It’s difficult for me to get excited about eating lettuce, even when it is properly dressed. But peppery arugula always elicits a smile. Its flavor is so distinct and intense that I enjoy eating it alone without any adornment.
Eruca sativa grows wild from Morocco to central Asia. In India, its seeds are pressed into an oil used for culinary, medicinal, and cosmetic purposes. In Europe, it was first cultivated by the ancient Greeks and Romans. In the past 20 years, arugula has become quite trendy as a salad green outside of Italian cuisine.
This member of the mustard family (Brassicacae) is very easy to grow in containers. After the seeds germinate, 2 round cotyledons form, giving it the appearance of a four-leaf clover. Arugula leaves grow quickly. Left to its own devices, the plant will form flowers and then pods which contain seeds. I have a few flowers with pods forming already. Though I still have a stash of arugula seeds, I think I’ll try to save seeds this year.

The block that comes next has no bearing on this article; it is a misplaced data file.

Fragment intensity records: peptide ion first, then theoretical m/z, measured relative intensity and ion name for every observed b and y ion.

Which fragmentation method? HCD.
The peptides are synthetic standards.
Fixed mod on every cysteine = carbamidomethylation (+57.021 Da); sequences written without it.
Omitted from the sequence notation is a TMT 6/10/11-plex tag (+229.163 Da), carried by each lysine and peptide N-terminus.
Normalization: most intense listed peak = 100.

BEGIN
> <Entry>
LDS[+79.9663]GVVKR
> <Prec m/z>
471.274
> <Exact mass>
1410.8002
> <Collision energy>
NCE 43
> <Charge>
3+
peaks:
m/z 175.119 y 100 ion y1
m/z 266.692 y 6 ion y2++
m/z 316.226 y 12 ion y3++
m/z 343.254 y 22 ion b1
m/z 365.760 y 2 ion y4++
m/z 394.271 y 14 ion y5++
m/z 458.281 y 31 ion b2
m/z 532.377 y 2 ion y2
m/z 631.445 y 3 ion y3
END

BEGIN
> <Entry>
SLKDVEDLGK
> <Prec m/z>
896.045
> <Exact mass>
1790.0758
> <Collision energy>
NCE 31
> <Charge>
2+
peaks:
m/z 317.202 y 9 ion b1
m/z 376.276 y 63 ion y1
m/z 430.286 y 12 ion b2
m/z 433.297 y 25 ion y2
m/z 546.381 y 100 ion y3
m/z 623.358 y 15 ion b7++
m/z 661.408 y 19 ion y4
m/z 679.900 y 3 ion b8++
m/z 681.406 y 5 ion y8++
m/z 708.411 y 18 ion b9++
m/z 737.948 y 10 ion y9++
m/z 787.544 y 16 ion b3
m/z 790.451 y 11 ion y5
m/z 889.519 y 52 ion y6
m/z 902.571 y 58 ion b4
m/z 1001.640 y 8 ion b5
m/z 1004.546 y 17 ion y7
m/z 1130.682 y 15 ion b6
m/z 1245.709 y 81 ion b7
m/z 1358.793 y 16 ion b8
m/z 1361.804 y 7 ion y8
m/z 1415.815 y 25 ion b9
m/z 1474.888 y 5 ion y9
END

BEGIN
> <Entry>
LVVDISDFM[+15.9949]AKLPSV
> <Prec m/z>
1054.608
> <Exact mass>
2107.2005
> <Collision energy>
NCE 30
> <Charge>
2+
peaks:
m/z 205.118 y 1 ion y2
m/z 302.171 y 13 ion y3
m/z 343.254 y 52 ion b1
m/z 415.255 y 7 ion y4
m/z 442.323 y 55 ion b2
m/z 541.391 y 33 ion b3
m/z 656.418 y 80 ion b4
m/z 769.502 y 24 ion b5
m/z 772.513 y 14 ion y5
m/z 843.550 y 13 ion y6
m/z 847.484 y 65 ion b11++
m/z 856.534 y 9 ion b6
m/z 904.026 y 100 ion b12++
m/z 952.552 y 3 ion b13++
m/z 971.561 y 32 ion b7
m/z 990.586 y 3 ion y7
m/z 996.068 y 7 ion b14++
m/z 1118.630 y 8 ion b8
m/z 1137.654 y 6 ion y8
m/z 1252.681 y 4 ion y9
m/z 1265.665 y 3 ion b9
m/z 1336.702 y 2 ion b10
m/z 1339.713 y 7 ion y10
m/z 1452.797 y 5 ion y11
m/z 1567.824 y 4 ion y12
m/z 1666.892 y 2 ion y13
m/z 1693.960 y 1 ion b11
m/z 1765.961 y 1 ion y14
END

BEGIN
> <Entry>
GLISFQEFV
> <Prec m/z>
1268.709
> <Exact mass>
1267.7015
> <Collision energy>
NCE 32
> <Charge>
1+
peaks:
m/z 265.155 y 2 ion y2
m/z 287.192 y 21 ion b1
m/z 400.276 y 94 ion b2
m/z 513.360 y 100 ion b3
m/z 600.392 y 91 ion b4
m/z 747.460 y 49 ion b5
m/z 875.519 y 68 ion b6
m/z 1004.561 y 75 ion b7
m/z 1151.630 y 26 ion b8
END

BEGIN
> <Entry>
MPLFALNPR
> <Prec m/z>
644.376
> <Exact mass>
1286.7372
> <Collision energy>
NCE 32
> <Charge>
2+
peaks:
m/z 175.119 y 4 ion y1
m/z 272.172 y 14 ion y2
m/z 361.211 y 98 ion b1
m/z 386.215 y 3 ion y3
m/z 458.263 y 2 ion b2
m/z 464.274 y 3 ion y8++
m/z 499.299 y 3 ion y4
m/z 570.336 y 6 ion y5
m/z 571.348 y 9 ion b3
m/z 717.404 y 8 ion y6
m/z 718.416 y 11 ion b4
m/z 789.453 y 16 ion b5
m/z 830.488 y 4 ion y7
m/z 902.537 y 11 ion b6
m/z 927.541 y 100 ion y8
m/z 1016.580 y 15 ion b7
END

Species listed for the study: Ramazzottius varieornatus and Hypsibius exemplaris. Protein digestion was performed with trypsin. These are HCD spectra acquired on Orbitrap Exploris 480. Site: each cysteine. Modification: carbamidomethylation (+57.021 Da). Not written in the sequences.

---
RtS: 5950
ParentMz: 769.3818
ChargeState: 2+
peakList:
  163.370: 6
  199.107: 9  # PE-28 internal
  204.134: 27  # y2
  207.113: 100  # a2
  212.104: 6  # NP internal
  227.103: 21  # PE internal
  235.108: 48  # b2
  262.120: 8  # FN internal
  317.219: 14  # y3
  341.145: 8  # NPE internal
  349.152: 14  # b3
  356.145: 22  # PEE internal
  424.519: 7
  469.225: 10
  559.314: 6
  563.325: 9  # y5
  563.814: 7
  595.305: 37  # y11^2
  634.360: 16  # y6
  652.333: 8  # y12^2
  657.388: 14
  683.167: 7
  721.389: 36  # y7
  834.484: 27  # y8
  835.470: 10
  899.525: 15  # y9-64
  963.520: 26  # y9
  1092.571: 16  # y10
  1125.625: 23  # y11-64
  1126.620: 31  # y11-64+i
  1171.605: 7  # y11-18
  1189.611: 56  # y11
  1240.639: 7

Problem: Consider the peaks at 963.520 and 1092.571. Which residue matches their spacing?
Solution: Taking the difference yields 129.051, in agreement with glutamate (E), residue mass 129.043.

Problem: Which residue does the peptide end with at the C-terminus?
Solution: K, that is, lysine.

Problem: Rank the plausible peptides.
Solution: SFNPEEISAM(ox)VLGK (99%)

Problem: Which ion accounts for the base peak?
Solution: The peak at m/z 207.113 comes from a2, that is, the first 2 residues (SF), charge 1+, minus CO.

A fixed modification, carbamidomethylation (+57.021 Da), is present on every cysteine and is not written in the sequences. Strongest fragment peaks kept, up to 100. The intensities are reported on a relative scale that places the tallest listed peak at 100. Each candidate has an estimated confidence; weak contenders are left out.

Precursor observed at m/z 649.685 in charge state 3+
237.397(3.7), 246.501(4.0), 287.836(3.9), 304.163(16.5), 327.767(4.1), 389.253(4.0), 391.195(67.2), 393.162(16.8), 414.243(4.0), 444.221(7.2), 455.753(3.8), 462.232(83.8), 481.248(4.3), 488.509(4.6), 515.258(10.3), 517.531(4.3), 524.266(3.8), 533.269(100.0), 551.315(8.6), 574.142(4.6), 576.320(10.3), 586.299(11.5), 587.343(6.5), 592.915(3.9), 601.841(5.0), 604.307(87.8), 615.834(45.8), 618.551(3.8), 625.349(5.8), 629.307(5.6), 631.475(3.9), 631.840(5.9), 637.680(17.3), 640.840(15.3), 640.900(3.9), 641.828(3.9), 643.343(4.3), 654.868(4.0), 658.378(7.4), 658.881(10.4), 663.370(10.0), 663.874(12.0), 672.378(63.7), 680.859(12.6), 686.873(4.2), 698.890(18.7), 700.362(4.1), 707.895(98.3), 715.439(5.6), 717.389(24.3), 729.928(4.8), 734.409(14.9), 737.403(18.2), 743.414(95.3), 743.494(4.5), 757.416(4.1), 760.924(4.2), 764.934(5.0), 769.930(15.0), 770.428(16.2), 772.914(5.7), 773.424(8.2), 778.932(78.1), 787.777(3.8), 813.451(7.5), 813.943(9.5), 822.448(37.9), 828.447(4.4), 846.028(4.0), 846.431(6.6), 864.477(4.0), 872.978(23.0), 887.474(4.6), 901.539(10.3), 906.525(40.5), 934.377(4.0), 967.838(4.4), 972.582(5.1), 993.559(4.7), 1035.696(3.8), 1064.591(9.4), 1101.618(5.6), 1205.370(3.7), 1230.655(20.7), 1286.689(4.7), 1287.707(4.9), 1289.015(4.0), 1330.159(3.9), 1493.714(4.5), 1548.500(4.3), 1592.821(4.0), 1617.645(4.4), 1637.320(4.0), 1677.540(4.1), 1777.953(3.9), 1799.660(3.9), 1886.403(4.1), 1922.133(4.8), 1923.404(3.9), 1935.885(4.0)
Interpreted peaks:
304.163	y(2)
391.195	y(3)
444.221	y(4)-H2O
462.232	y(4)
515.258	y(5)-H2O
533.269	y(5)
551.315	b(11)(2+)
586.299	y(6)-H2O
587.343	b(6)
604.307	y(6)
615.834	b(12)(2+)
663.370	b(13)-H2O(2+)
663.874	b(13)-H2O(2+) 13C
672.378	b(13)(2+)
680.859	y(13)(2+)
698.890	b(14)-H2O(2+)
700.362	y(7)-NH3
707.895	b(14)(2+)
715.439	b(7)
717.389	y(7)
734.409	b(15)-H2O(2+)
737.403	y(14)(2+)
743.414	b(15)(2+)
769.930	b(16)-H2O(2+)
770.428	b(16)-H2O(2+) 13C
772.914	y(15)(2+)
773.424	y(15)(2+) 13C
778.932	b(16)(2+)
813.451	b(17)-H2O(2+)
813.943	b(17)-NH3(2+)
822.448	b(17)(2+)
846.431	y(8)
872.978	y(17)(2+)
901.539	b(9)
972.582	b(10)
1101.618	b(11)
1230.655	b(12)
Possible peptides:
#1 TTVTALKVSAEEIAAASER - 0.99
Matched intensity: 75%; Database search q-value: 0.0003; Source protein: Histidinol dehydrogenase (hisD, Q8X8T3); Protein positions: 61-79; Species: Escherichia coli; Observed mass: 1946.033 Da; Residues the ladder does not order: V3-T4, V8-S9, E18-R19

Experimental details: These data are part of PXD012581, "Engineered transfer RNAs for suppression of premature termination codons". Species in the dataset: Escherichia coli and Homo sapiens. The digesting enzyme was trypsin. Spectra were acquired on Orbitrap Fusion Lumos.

When traveling, I am always on the lookout for intriguingly flavored alcoholic beverages as a culinary souvenir. Bottles of rue-flavored grappa, ratafia, and génépi have made their way into my cupboard in this fashion. Someday I would like to visit the Italian island of Ischia. After my time communing with the Mediterranean runs out and it is time to return home, I will bring back with me a bottle of rucolino, a digestif made of arugula. I will savor it slowly, in small sips, and its taste will remind me of the sea.
200 g (1 cup) dried white beans
1 bunch of arugula
1 Tbs fresh rosemary
3 cloves of garlic
2 Tbs olive oil
¼ – ½ tsp salt to taste
Cook the beans until tender. Combine the rest of the ingredients in a food processor or blender. Serve with bread, crackers, or raw vegetables.
I wish you much aruguluck until next time!